I have a friend who uses chicken feed instead of cat litter. She says her cats were allergic to the litter and had begun to get sick any time they scratched around to cover "stuff" up. A guy at the hardware suggested the chicken feed, and she hasn't had any problems since because the feed doesn't have a dust to it. And as a bonus, its cheaper.
I have tried using paper, and its ok, but it's hard to control the smell. Maybe baking soda would help.
Now getting rid of whatever you use for litter and the contents? Harder question. One thing I have considered doing is throwing it away in a paper bag. I mean, think about it. When we throw it away in a plastic bag, we've taken something completely biodegradable and made it almost completely un-biodegradable, since it takes about a hundred years for a plastic bag to break down.
So, my advice would be to use chicken feed (biodegradable) for the litter, and then throw it all away in a paper bag so that it can eventually break down.
Kudos to you for caring and thinking responsibly about what you and your animals consume :-)
By Nica (Guest Post)02/26/2009
I'm so glad for your responses! Nope, Deeli, the friend just tossed!
You know, another problem (mine & hers) is that my trash can be collected (for free) only in 1 large weekly bag, & the 7-10 individual bags in in filled w/ litter is very heavy! Very bad for my back!
Thriftyboo, from what I understand it's not the litter itself that's the problem; it's the waste. Meat-eaters, such as cats & people, shouldn't recycle what they expel into any ground used to grow edibles. Isn't that the case?
Hi, Thrifty Me. I have 6 indoor cats, so potty-training's not practical here. And, like you, I'm now using scoop litter, but still have about a 5-lb (?) bag per day. I've read the pros & cons of "greener" litter, but it's more expensive & not very well praised. When I clean the entire boxes, of course, then I'm really weighted down that week in used litter!
By Doris 02/26/2009
I use the clumping litter and it works so well that I rarely empty the whole litter box. When I feel that it needs to be changed I empty it a little at a time, but mostly just clean out the urine and poop and add a little fresh litter. I think that it's great; saves on litter and what is put into a landfill. If you are so inclined, you might explore the "green" litter alternatives, like the shredded newspaper. I like th4e clumping liltter because it removes the odor immediately. When I can smell it, I know it needs to be refreshed. It is also possible to teach the cat to use the toilet. I don't have the patience for that, but there you go, if you do.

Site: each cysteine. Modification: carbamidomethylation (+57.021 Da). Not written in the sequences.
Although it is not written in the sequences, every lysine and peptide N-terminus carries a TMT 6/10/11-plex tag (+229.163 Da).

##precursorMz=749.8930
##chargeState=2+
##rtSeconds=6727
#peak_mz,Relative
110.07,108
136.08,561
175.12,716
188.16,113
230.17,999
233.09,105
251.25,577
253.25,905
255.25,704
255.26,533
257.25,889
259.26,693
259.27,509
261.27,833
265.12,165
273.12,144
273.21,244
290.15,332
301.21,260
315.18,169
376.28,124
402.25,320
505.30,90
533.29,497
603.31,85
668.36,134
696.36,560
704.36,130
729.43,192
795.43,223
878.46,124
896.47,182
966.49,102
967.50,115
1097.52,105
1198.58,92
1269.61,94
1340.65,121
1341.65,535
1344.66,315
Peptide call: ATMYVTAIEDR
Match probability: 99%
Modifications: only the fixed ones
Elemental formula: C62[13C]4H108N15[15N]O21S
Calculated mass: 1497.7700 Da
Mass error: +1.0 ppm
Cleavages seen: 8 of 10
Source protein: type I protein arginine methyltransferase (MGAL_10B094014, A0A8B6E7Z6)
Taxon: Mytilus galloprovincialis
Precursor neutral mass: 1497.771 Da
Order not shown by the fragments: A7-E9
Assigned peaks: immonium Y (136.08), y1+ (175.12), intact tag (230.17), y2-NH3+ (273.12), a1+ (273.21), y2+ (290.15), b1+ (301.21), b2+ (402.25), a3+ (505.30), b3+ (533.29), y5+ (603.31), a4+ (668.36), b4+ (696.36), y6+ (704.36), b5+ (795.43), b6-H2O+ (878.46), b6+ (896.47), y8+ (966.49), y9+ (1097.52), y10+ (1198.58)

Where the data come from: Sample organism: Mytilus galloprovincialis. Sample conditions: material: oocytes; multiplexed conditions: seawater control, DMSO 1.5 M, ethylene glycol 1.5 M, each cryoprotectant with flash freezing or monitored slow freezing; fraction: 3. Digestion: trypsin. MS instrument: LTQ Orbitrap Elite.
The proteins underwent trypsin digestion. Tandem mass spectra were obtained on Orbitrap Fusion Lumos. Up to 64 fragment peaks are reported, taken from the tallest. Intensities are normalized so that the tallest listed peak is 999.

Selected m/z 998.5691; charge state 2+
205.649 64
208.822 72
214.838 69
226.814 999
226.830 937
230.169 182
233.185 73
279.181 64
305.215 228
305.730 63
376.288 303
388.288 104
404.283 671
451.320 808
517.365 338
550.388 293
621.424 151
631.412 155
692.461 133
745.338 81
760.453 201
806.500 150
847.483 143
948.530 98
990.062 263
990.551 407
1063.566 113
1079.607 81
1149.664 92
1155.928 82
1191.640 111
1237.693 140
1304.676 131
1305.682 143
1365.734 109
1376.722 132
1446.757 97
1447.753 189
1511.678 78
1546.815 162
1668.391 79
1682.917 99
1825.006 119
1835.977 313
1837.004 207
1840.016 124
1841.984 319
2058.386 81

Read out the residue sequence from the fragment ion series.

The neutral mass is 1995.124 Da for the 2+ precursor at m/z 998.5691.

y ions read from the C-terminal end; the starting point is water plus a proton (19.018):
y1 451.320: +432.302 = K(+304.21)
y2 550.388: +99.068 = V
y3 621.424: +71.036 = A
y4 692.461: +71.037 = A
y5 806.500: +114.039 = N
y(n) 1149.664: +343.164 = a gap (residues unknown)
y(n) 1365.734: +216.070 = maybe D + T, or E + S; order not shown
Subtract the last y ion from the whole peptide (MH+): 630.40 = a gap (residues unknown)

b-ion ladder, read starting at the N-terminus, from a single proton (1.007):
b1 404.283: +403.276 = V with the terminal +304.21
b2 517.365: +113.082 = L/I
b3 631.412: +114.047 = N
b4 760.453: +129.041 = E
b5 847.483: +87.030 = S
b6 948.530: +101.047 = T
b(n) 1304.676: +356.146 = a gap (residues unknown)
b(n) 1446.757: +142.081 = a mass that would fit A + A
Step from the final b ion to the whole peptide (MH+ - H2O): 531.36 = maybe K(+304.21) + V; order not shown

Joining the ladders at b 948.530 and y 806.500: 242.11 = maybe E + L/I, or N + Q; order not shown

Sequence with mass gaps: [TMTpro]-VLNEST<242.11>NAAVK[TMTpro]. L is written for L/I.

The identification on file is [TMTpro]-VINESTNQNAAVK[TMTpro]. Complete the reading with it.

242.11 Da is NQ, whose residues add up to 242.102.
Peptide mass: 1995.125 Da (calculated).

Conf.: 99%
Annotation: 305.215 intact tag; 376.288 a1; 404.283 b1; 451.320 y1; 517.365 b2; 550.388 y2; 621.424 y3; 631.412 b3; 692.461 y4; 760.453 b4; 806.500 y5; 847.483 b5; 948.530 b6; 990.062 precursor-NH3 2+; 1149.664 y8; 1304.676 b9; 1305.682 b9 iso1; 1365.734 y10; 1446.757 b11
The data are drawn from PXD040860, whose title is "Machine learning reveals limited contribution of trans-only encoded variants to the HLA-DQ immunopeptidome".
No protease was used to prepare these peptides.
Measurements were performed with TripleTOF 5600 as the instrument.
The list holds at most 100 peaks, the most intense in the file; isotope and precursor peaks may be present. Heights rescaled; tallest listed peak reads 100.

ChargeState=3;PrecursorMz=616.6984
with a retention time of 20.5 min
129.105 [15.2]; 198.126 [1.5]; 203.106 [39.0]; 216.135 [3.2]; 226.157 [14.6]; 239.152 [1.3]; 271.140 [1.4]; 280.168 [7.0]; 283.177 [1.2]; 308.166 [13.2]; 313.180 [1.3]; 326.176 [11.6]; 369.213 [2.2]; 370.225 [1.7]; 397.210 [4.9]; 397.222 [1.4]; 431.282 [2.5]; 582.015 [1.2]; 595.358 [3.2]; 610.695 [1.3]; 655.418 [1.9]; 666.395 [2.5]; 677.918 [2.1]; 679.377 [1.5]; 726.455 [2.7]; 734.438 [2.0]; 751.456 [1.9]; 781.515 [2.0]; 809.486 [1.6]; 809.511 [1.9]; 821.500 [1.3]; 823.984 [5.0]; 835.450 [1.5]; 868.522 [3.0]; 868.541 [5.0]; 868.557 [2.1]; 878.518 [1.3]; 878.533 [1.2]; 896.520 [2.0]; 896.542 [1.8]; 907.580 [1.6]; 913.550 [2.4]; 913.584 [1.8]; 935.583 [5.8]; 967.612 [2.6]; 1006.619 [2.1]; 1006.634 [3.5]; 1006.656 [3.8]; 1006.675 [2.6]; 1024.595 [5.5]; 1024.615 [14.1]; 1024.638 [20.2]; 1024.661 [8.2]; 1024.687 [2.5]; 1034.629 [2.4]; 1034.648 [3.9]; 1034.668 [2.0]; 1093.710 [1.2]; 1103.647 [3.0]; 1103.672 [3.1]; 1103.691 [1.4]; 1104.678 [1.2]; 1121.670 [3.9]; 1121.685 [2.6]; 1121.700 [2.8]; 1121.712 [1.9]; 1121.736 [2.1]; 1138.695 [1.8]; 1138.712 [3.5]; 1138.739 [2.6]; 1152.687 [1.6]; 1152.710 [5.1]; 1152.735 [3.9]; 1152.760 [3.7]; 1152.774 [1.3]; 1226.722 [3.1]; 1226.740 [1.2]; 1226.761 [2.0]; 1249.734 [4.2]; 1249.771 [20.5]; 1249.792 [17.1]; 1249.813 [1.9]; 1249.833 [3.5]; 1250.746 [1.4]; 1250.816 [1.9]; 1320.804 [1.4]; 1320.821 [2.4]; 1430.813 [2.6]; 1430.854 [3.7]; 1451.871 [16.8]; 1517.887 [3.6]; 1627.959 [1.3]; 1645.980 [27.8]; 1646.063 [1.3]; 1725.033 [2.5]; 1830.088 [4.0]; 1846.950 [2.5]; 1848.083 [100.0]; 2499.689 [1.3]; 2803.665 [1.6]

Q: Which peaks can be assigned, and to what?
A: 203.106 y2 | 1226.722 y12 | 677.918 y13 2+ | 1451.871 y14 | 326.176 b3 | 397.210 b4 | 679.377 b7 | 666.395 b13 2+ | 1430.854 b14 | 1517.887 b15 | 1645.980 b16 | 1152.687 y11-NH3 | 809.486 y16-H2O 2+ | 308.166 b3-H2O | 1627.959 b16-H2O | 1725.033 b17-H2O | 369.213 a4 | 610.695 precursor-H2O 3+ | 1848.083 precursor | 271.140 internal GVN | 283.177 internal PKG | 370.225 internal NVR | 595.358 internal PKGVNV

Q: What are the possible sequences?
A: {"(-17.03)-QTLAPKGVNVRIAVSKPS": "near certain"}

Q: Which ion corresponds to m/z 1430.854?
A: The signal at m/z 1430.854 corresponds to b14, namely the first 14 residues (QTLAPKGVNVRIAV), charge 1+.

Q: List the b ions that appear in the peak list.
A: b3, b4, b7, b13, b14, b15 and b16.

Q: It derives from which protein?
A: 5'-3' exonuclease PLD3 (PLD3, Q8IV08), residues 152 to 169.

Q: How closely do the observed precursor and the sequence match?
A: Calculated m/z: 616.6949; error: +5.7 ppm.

By audrey (Guest Post)02/26/2009
If you have poison ivy in your yard put the used litter on it and it will die.
By samaree 02/25/2009
In my town, the "pooper scooper laws" claim that dog and cat waste is unhygienic and contaminates soil and water.
That's funny. My dad always used our dog's "manure" to fertilize our garden. Some people thought that was gross, but is cow manure any grosser? We know what went into our dog and what came out of her.
If I had a yard I would use cat waste for flower gardening and lawn maintenance. I would use biodegradable litter such as "Yesterday's News" (made from newspaper) or shredded paper.
By Anonymous 02/25/2009
Used clay, scoop, pellet, or paper kitty litter needs to go in to a land fill and/or buried. No flushing of even the clumped urine (or feces for that matter) down the toilet for certain! There is no other environmentally safe way to dispose of used litter other than buried. Food for thought: What do cats instinctively do? They bury it.
It's admirable of you to try to find an option but anything other than landfill or burying is not safe due to virus/bacteria.
I hope the friend who made a slope on the cliff buried the litter instead of simply dumping it where it remains air born and does not decompose as quickly :-(